The Horrible Reason Why These US Workers Had to Literally Wear Diapers on the Job

Source: Michaela Whitton at


A new report revealing another dirty side to America’s rapidly growing poultry industry claims workers are being denied bathroom breaks and are forced to soil themselves to keep up with production. Lifting the veil on the billion dollar industry while pointing to the human cost of cheap chicken, the new report has revealed thousands of poultry workers are being routinely denied their basic needs — forcing some to wear diapers.

The grim discovery was made by Oxfam America during research conducted for their latest report, “No Relief.” Based on three years of interviews, the investigation is part of the global organisation’s continuing campaign to advocate for improved conditions for U.S. poultry workers. Launched in 2015 with the comprehensive report, “Lives on the Line,” the campaign exposed the main challenges facing the 250,000 poultry workers in the U.S. They include poor compensation, high injury and illness rates, and a climate of fear.

Despite all that, workers said the thing that offends their dignity the most is the lack of adequate bathroom breaks and the suffering that entails — especially for women. “Workers struggle to cope with this denial of a basic human need. They urinate and defecate while standing on the line; they wear diapers to work; they restrict intake of liquids and fluids to dangerous degrees,” the report reads.

It names Tyson Foods Inc., Perdue Farms Inc., Pilgrim’s Pride Corp., and Sanderson Farms Inc., who together control around 60% of America’s poultry market. Dozens of interviews with current and former workers, worker advocates, attorneys, medical experts and analysts revealed that behind the scenes of an industry with record profits, life inside the processing plants is dark and dangerous.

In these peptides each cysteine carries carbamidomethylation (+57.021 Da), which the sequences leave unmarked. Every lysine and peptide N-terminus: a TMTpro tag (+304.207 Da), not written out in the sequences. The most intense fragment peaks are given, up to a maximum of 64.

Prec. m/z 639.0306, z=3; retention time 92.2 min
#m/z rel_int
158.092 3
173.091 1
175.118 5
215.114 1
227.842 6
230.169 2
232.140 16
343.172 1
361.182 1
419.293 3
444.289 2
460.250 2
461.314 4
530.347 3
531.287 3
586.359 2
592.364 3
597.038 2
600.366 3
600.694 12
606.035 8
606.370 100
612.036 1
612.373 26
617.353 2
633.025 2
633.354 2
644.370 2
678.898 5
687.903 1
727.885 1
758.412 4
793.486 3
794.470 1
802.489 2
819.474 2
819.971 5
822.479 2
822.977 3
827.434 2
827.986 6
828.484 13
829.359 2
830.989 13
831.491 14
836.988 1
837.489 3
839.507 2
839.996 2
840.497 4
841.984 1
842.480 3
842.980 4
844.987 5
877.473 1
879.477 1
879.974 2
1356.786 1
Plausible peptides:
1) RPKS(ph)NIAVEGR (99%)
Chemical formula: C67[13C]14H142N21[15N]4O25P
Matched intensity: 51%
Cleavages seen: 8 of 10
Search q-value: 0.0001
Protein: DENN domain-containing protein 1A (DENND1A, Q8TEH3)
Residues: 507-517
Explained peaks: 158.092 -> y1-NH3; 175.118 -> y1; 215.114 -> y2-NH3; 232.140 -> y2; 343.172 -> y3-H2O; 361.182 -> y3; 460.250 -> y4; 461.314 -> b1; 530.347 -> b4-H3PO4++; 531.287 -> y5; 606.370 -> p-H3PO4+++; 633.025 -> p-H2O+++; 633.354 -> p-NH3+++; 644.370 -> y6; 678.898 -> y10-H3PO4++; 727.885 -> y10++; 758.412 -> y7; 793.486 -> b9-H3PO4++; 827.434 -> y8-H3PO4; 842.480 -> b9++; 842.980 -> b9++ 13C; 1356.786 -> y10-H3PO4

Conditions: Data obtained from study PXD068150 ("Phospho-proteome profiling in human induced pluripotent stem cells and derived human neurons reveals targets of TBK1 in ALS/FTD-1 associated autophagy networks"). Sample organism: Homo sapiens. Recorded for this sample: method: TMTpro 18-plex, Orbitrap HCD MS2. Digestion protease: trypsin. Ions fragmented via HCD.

Supervisors, who are under pressure to maintain the speed of the processing line, reportedly mocked workers’ needs and ignored their requests. Others were threatened with punishment or termination. Out of hundreds of interviews, only a handful of workers said their bathroom needs were respected.

In addition to being forced to endure pain and discomfort while worrying about job security, workers are in danger of serious health problems. One doctor explained the dangers of “holding it”:

“The longer you hold your urine, the bladder can become a breeding ground for bacteria to grow. This bacteria can lead to infections, which can spread to kidneys and cause greater damage to the body.”

After concluding the denial of regular access to the bathroom is a clear violation of U.S. workplace safety law and could also violate U.S. anti-discrimination laws, the report goes on to make a number of recommendations as to how firms can improve working conditions and respect workers’ rights. Following its release, Oxfam America took to social media to call on poultry companies to change their policies, using the hashtag #GiveThemABreak